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Sunday, March 31, 2013

Injuries prompt Miami Marlins to add pitching prospect Jose Fernandez, 20, to opening day roster

Kevin Slowey? Donovan Solano? John Maine? Alex Sanabia? I’ve never heard of half these guys, and the ones I have heard of are way past their primes!

The Miami Marlins knew their young pitching staff would be a work in progress this season. But no one expected major changes a day before the season opener.

The Marlins this morning announced that 20-year-old super-prospect Jose Fernandez, a right-hander, will be on the opening day roster because of shoulder injuries to starters Nathan Eovaldi and Henderson Alvarez.

Fernandez, who finished last season with Class A Jupiter, will start next Sunday’s game against the Mets in New York.

The pitching matchup for Monday’s opener at Washington (1:05 p.m., FSN) is Ricky Nolasco — the only veteran in Miami’s rotation — against Stephen Strasburg.

Eovaldi and Alvarez are on the disabled list. The other pitcher joining the staff is minor leaguer Alex Sanabia, who was 5-3 with the Marlins in 2010.

 

RoyalsRetro (AG#1F) Posted: March 31, 2013 at 10:33 AM | 24 comment(s) Login to Bookmark
  Tags: jose fernandez, marlins, prospects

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   1. winnipegwhip Posted: March 31, 2013 at 04:26 PM (#4400254)
Good for him. A few good starts and he will be packaged with Stanton in the June deal.
   2. Swedish Chef Posted: March 31, 2013 at 04:50 PM (#4400268)
Good for him. A few good starts and he will be packaged with Stanton in the June deal.

Surely they will use him to sweeten the Nolasco deal. That's $11 million I'm sure Loria can use.
   3. Gamingboy Posted: March 31, 2013 at 05:27 PM (#4400279)
Good for him. A few good starts and he will be packaged with Stanton in the June deal.

Surely they will use him to sweeten the Nolasco deal. That's $11 million I'm sure Loria can use.


But what of Steve Cishek?
   4. Chase Insteadman Wannabe Posted: March 31, 2013 at 08:21 PM (#4400413)
I seem to recall reading an article several years ago about how Tampa Bay had become so good at developing pitchers. Maybe it was in Baseball America? Or perhaps it was while Jonah Keri was working on a Devil Rays book? Anyway, the part that really stuck in my mind was that when new ownership took over and a new GM was installed, they did not fire everyone who had controlled player development--although they would have been justified in doing so. Instead they sat them all down and asked, "What did you guys do wrong?" The response was that any time they had a talented pitcher, they rushed him to the major leagues because the weakness of the major league team meant that the youngster was genuinely one of the best pitchers the Devil Rays had. And so it was that one of the trademarks of the Rays development system became their slow, cautious movement of pitchers through the minors in order to make sure they were ready before joining the big boys of the majors. All of which is a long way of saying that while I know Fernandez is supposed to be quite advanced for a 20 year old, I hope the Marlins are sure that he's ready for this.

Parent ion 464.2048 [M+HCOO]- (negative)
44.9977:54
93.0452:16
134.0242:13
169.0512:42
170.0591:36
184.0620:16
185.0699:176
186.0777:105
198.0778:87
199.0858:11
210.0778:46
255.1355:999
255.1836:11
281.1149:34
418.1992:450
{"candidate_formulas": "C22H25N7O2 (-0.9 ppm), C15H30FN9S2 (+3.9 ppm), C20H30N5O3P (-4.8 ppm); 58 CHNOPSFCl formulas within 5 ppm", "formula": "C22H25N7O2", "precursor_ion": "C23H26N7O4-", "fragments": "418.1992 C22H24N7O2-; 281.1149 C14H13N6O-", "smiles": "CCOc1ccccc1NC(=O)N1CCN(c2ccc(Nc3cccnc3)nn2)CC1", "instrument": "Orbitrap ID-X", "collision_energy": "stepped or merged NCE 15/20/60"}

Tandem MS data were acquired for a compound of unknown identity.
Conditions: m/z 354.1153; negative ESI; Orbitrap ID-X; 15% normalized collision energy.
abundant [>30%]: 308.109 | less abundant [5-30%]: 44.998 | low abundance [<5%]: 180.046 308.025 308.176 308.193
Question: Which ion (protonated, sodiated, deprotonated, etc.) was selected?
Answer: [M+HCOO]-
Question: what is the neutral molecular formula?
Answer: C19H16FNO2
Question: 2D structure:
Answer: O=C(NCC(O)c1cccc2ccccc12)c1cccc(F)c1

5. Jim Wisinski Posted: March 31, 2013 at 09:17 PM (#4400464)
The response was that any time they had a talented pitcher, they rushed him to the major leagues because the weakness of the major league team meant that the youngster was genuinely one of the best pitchers the Devil Rays had.


Also known as "Chuck Lamar was a terrible GM and constantly tried to make it look like he was actually accomplishing something"
   6. Jim Wisinski Posted: March 31, 2013 at 09:21 PM (#4400470)
Kevin Slowey? Donovan Solano? John Maine? Alex Sanabia? I’ve never heard of half these guys, and the ones I have heard of are way past their primes!


I mentioned it in the game thread but it fits here too; anyone assuming that the Astros are a lock for being the worst team in the majors is forgetting about how bad the Marlins could easily be. Only 14 more wins than the Astros last year and they traded away almost every significant contributor except Stanton. Plus they're having injury problems already.
   7. Jack Carter, calling Beleaguered Castle Posted: March 31, 2013 at 09:22 PM (#4400471)
@4... but, do they really move pitchers through the minors more slowly than other teams? I'm having a tough time believing this is the only reason for their success with pitchers.
   8. Chase Insteadman Wannabe Posted: April 01, 2013 at 12:21 AM (#4400605)
but, do they really move pitchers through the minors more slowly than other teams? I'm having a tough time believing this is the only reason for their success with pitchers.

They definitely move them slowly. I know I heard Baseball America talking about that when Matt Moore was destroying the minors in 2011. That said, I do not know how their speed compares with other organizations.